Bird Feeders

This February we hung two bird feeders outside our kitchen table window. The feeders, one star-shaped made of safflower seeds and one typical feeder with two little perches, hung under the eaves and over the deck. During the winter while we ate breakfast or supper, we enjoyed our Chickadee TV.

The little black-capped chickadees were the first birds to find the feeder. They swooped in from the trees towards the window and landed lightly upon the perch. While the house finches that discovered the feeders later would lounge at the perch, crunching seed after seed, chickadees don’t linger. Instead they grab a seed and fly off to the crabapple trees to munch while other chickadees fly in for their turn.

A pair of cardinals, downy woodpeckers and nuthatches continue to frequent the feeders, especially after we added a larger feeder that the bigger birds could land on. Blue jays, red-bellied woodpeckers, and house finches continue to bring us to the windows to ooh and ahh.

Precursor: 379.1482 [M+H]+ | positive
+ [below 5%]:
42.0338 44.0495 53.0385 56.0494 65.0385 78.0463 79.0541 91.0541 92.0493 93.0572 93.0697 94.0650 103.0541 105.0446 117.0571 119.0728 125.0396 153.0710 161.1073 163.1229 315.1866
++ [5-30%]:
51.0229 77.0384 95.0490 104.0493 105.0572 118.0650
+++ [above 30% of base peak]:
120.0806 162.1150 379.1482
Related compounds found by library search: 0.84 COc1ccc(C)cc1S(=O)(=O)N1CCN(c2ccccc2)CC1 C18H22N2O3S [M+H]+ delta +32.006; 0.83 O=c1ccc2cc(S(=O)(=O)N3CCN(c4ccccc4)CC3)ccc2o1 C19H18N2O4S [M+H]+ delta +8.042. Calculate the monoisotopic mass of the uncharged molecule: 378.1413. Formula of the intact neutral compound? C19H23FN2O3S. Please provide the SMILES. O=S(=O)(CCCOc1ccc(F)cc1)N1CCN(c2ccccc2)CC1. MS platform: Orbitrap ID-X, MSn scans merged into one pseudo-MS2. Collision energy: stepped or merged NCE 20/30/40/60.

In the spring, the kids delighted in identifying new visitors to the feeder: migrating warblers and white-throated sparrows. Recently this fall, juncos joined the bird feeder jamboree. 

The feeders of course brought squirrels. Gray ones, red ones, baby ones, ones who climbed the roof to sit atop or in the feeder to feast. Young red squirrels dashed across the deck to grab fallen seeds then rushed back to munch the seeds in the shade of our potted tomato plants. Only occasionally burying those seeds in the pots.

One red squirrel and I maintained eye contact through the window. Neither of us moving; not frozen, fearful non-movement, but respectful stillness just watching each other. This stillness I learned at a young age outside with my mom and sister and Pelican Lake. This stillness I nurture in my own children. This stillness that I have no idea how to nurture other than taking my kids outside and being around wildlife.

One day, Alex sprinkled seed on the deck ledge. Then he sat outside still and quiet waiting for the birds to arrive.